Wednesday, September 23, 2009

"Stranger" redux

So, a week or three ago, I posted about how much I was loving Stranger In A Strange Land, but I must have forgotten to knock on wood, 'cause almost immediately afterward, I started to NOT love it so much.

I'm embarrassed to say this, since I so rarely blog about books, but maybe it's 'cause I don't talk about books that I ought to amend my original post. There comes a point in the book where the storyline suddenly changes. It's like night and day, when there's a shift in storytelling technique, and from that point on, almost without exception, the book was never the same. It started to get really strange, what with the Fosterites, and then the time at the carnival, and the sharing of more than just water, and eventually the whole Mike starts his own religion thing.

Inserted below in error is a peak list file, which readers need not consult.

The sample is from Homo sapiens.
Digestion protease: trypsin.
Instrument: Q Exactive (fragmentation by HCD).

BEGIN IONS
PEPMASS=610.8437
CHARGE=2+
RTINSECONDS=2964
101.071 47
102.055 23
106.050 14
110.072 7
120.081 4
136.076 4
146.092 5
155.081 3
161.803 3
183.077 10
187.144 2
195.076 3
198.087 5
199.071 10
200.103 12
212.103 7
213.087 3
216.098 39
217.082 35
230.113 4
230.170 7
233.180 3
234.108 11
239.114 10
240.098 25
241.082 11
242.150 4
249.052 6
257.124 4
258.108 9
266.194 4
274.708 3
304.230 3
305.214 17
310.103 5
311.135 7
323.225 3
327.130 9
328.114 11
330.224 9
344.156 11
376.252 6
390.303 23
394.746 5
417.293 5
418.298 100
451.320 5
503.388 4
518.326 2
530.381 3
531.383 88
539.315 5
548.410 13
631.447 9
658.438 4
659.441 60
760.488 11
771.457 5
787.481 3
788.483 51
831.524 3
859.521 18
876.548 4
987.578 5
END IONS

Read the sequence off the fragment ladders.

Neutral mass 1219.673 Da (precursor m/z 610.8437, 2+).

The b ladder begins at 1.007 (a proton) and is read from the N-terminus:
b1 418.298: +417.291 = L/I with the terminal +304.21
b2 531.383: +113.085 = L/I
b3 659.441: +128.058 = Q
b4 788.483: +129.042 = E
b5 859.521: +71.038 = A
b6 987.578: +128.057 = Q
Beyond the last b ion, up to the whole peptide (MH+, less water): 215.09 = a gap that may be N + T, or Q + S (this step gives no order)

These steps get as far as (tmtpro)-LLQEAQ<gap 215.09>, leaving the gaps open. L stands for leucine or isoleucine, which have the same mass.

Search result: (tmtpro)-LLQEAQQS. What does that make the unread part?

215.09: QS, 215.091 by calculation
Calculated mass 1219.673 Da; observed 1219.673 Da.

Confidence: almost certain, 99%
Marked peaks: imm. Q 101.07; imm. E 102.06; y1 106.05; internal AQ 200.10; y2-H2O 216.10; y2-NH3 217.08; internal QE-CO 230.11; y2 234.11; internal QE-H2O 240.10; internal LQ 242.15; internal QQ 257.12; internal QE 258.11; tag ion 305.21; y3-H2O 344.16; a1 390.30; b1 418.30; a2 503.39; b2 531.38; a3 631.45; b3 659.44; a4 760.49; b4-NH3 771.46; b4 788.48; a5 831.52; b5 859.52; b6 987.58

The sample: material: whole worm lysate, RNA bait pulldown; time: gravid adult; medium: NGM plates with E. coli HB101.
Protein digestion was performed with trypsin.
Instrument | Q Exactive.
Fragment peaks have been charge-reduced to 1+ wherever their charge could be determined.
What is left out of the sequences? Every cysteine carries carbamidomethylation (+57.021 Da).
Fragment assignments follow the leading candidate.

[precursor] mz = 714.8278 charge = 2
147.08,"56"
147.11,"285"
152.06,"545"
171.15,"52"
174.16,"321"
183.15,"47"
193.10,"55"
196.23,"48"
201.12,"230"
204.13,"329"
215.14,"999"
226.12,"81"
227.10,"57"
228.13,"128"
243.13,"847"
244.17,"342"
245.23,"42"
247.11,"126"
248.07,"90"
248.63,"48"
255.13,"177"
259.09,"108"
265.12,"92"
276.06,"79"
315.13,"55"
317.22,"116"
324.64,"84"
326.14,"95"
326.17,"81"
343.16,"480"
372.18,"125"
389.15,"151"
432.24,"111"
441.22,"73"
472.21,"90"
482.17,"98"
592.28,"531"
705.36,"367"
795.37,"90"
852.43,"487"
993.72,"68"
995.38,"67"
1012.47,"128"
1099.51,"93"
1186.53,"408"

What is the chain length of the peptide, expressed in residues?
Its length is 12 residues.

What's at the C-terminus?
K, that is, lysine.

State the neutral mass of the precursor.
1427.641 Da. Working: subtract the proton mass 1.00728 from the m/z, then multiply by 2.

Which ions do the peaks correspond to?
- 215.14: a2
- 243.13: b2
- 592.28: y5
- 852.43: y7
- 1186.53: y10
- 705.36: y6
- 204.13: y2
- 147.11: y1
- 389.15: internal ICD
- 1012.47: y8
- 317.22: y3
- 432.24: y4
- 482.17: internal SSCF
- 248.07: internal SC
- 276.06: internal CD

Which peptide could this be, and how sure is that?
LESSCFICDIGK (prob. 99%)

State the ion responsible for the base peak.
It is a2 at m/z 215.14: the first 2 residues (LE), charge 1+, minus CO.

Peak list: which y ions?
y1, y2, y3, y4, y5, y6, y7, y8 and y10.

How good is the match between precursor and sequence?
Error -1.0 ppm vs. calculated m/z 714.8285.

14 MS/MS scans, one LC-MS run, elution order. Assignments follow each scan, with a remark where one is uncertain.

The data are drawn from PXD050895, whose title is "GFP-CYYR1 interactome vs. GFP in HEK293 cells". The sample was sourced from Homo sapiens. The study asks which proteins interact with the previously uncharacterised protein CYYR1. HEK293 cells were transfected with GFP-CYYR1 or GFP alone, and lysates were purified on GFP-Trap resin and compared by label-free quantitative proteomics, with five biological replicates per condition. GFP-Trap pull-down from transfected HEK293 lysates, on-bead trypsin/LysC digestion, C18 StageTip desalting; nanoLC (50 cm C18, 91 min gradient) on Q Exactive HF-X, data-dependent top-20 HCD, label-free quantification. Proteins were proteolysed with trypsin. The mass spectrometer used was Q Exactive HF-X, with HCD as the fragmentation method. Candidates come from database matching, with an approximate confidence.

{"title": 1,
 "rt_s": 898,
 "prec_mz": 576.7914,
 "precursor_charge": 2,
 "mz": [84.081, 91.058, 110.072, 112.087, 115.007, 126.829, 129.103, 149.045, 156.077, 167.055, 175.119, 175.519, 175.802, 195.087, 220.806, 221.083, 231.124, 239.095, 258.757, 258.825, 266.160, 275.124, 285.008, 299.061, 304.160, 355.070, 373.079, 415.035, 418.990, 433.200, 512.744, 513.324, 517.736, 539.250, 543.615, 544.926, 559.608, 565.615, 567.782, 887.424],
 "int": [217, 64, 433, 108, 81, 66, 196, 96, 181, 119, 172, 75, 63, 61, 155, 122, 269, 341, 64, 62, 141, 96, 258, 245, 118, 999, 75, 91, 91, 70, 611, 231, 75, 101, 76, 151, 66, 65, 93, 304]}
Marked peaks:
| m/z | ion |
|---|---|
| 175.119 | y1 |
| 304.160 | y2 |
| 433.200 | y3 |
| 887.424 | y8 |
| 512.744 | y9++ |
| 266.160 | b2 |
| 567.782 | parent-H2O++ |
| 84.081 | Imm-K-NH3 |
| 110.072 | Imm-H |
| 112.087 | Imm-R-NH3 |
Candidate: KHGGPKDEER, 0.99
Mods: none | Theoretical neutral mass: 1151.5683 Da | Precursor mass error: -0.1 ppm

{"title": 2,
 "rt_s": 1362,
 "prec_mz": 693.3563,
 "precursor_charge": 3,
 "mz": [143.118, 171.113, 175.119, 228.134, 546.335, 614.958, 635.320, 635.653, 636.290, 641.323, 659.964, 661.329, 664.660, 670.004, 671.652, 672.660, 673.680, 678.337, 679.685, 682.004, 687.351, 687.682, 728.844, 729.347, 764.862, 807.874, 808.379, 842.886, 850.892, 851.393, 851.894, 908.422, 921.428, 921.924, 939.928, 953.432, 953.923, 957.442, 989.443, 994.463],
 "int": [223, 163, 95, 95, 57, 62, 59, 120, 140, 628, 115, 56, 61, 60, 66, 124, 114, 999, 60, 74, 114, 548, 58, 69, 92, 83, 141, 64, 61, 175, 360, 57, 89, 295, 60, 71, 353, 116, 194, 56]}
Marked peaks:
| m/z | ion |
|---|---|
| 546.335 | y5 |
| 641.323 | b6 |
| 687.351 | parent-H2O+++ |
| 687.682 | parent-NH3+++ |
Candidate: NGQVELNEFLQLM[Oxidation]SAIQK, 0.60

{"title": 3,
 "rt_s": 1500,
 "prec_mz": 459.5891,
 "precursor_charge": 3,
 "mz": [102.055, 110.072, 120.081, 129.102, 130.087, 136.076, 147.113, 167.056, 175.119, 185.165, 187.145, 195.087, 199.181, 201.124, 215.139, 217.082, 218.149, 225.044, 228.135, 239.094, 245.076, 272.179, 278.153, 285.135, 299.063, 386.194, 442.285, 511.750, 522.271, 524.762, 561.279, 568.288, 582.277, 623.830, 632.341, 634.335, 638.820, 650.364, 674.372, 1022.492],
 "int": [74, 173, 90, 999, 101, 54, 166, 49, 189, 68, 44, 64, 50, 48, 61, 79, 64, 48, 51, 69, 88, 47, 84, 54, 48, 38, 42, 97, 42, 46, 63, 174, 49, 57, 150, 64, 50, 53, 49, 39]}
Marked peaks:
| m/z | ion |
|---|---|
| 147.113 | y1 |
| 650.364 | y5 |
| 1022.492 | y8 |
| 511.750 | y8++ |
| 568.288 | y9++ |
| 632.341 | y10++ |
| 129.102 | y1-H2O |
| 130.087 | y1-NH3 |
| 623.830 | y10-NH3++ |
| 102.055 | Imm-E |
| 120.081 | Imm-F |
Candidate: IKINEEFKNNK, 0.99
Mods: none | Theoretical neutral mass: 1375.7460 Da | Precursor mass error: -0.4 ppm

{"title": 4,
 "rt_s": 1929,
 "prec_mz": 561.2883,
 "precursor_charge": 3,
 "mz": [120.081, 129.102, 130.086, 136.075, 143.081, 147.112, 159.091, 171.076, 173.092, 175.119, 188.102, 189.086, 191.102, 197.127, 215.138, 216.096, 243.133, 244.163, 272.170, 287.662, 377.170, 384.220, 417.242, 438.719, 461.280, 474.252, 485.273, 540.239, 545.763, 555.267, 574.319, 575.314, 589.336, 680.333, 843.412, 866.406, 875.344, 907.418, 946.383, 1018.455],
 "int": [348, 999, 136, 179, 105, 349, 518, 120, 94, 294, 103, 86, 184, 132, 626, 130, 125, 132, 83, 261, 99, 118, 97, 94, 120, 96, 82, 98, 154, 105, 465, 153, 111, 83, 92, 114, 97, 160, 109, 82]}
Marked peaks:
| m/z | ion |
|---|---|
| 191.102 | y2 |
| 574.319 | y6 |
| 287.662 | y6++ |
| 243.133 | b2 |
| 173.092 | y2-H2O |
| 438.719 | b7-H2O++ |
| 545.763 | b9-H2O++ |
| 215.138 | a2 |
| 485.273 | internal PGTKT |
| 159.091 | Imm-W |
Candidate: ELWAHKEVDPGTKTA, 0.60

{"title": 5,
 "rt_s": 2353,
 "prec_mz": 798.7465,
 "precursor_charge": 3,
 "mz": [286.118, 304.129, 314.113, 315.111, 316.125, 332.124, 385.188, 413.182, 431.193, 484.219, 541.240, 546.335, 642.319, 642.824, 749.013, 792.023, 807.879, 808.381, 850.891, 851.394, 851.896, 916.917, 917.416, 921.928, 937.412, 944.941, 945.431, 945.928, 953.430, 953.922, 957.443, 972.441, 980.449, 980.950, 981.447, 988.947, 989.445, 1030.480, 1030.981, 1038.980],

I have to admit that I considered quitting on a couple of occasions (something I do a lot more with books nowadays than I used to; if a book starts to lose my attention or rub me the wrong way, I just dump it, because whatever I paid for the book is no longer the overriding concern in reading it), though I would have missed that great joke at the end where some guy in the mob that attacks Mike demands that he "stop the goddamn blasphemy."

Really, Stranger In A Strange Land was two books, and it's the second half, the second book, if you will) that has touched so many lives, inspired so many people to think differently, and encouraged them to leave their puritanical upbringings in the dust, never looking back. That I didn't respond to it, appreciate it, or really, even "get" it says a lot more about me than the novel.

But hey, somebody's got to buy those "Star Trek" tie-in books, kids.

Rish "Juvenile Fiction" Outfield

1 comment:

Anonymous said...

That's when I stopped reading it - Mike makes his own religion.
I may have been born in the 60's but I don't really feel like I am a product of it.

It needs to come off the list of SciFi must-reads. It is completely dated in an salvageable way. Too many contemporary books should occupy the spot Heinlein has been undeservedly taking.